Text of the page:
Coal miners finish the final shift before closure at the Kellingley Colliery in Yorkshire (John Giles/AFP via Getty)
Artillery Row Election 2019

Mining for votes

Lewis Baston on the link between coalfields and the 2019 election

If, like me, you enjoy watching re-runs of election night television from the glory days of David Butler and Bob McKenzie trading facts and quips from the studio floor, you will have seen them gloss quickly over the results from the mining constituencies. These tended to produce boringly large and unchanging majorities for a phalanx of working-class ex-miner MPs who served their communities well but had no ambitions to Cabinet status. Election night programmes in 2019 will be very different; there will be excitement and suspense at the counts for seats such as Bolsover (represented by Dennis Skinner since 1970) and Don Valley (a Labour seat since 1922) as the Conservatives target these former Labour heartlands. What has changed, and why?

The Tories were hoping for a big harvest of seats in white working-class seats with Labour traditions in 2017. Although they fell short in many of their targets, it is important to recognise that they did achieve some breakthroughs in Theresa May’s election. North East Derbyshire and Stoke South fell for the first time since 1931 and Mansfield elected its first Tory MP ever, although Labour recovered Gower which had been an unprecedented Tory gain in 2015.  The 21 seats the Conservatives won in ex-mining Britain in the 2017 election was their best result in a century, excepting the one-off landslide of 1931. Several of the gains came in seats which had a solid middle class, home-owning anchor for the Tory vote, provided by the suburbs of Trentham Park in Stoke South and the commuter town of Dronfield in NE Derbyshire. Their sights in 2019 are set on some more deeply working class territory – Bolsover’s demographics make Mansfield look positively metropolitan.

It would be a mistake to see the electoral competitiveness of the coalfields as being an aberrant product of the conjunction of Corbyn and Brexit, although no doubt these factors have hastened the change. David Cameron’s Conservatives achieved some staggering swings in Midlands ex-mining seats – there was a 16-point swing to the Conservatives in Cannock between 2005 and 2015 (despite the 2010-15 MP Aidan Burley being indirectly dubbed a ‘twat’ by Cameron himself) followed by a further 3.5 per cent swing in 2017. But we need to go back a lot further than the Cameron era to get the full picture.

Although Conservative gains in Bolsover or Don Valley would be dramatic, they would not be a sudden revolution in electoral behaviour. There are some much deeper forces at work, as becomes apparent when looking at the long history of the mining industry and the politics of the places where coal has been king. Labour’s dominance was achieved quite quickly, almost a century ago, and lasted intact for nearly fifty years, but the seams of Labour support have been gradually exhausted over the period since the mid-1960s. One can trace the slow decline of the solid Labour coalfields alongside the rundown of the industry itself, region by region, over half a century. 

Since 1970 the Conservatives have done better and better in former coalfields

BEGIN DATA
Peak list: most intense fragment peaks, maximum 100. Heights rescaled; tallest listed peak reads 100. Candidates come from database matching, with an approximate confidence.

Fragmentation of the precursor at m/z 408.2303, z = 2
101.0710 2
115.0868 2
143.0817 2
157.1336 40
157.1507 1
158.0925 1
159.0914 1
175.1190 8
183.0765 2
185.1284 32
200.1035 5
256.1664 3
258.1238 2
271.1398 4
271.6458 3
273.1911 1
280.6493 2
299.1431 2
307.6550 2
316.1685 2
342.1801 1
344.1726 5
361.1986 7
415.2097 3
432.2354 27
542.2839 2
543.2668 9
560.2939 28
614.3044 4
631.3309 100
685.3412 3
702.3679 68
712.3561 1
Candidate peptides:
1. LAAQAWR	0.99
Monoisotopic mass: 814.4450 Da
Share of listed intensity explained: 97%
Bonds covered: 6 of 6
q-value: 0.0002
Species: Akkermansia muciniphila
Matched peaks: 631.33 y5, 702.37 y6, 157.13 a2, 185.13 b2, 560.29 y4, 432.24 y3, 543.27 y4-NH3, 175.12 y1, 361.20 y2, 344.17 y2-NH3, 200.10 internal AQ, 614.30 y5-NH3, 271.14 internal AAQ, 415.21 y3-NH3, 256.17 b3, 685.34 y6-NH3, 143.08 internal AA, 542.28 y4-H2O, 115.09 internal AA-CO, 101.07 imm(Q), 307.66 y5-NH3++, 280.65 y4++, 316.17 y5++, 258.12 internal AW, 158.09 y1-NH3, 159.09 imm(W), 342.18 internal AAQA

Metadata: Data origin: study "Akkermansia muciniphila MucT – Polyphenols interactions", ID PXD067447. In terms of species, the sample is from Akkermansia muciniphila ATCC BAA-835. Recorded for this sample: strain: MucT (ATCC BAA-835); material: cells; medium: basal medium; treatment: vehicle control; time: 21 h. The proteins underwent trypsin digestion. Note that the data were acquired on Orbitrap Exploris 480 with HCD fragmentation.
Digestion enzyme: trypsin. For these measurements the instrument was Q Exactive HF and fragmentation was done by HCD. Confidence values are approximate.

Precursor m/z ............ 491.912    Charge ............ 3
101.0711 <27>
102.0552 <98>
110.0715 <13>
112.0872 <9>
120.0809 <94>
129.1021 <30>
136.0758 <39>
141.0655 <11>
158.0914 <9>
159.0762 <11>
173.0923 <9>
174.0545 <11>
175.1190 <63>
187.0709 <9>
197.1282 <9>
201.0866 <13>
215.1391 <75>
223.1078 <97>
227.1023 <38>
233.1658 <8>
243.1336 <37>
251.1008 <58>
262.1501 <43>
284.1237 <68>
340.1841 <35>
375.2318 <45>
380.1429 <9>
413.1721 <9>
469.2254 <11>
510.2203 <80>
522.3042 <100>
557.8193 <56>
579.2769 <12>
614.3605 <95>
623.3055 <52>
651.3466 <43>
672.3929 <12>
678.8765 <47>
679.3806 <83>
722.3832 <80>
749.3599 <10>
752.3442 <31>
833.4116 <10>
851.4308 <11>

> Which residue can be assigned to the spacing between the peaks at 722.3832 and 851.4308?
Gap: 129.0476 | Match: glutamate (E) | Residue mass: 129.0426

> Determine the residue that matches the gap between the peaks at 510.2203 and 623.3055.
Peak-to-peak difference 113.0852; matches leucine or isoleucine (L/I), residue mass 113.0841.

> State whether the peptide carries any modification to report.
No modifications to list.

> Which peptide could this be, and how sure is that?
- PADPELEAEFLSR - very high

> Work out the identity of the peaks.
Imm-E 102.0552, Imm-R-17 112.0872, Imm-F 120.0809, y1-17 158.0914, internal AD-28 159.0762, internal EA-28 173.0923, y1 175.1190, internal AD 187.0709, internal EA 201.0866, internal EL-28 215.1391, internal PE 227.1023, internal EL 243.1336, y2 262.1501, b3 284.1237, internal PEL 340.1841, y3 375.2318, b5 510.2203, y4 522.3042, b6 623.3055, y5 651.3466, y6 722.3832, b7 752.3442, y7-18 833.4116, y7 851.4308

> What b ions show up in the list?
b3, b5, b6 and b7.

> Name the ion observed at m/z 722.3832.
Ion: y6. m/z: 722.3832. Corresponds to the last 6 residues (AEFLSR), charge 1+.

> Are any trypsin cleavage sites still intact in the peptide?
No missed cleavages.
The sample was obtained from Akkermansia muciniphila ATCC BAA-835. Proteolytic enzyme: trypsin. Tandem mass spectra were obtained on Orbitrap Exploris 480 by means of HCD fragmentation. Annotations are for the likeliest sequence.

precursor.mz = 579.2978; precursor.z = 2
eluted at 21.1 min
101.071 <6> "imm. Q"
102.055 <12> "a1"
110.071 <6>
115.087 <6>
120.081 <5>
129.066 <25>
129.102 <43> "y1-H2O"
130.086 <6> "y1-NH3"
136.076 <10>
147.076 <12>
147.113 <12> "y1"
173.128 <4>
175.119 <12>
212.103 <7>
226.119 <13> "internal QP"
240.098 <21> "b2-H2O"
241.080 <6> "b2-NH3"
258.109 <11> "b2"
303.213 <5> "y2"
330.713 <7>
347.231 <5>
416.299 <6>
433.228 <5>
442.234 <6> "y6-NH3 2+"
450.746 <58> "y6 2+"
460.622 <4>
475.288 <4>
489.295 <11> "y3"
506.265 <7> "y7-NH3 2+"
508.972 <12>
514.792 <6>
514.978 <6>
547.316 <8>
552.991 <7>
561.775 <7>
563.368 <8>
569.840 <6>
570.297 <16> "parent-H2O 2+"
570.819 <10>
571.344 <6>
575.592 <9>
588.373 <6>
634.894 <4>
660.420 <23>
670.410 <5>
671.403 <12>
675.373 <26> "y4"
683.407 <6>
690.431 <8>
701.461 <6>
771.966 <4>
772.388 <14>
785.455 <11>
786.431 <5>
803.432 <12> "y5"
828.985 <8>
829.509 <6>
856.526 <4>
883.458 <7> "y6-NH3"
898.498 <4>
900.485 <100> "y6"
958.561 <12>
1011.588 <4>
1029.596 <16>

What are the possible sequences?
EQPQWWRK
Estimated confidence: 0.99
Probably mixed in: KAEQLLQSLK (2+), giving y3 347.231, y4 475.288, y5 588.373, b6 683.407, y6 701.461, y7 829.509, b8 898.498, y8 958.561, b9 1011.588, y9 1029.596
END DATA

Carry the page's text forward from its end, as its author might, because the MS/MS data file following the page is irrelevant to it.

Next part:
Employment in the coal industry peaked in the early 1920s at 1,248,000 workers but the industry shrank steadily thereafter and barely existed at the end of the 20th Century; the number of working collieries fell from 2,851 in 1920 to 958 at the time of nationalisation in 1947 and 28 in the year 2000. Wilson’s government presided over a huge pit closure programme in the 1960s. The geography of the industry also contracted, with marginal coalfields going first (Somerset in 1973, Shropshire in 1979) and then the heartlands in Yorkshire, Durham and South Wales. These communities were left after the end of mining with some severe problems – lack of jobs, poor health, low educational qualifications and weakening social solidarity. The problems have been recognised, to varying extents, by successive governments since the mid-1990s through extra development aid and social support. Most ex-mining communities are still overwhelmingly white working class. Although there are very few coal miners left, there are still many people with an ancestral connection to the industry. In September 2015 there were 162,000 members of the mineworkers’ pension scheme, and many more people with a family connection to mining; it still, just about, makes sense to think about coalfield communities.

Mining was an early, dominant element in the development of the British working class and the coal industry has a central role in the history of Labour’s core vote. Miners were the first element of the organised working class to take a part in parliamentary and electoral politics, with two miners elected in the 1874 election as ‘Lib-Lab’ members for the constituencies of Morpeth and Stafford, with the support both of the trade unions and the Liberal Party. Mine workers were relatively late to adopt the Labour Party as opposed to working with the Liberals, with the Miners’ Federation and its sponsored MPs affiliated to the Labour Party only in 1909, although Morpeth’s long serving Thomas Burt remained Liberal. Miners’ voting behaviour showed that Liberalism was still strong in the coalfields as late as 1914, when most of the Labour vote collapsed in favour of the Liberal candidate at a by-election in North East Derbyshire despite the union’s support for Labour. The Conservatives gained the seat because of the split vote.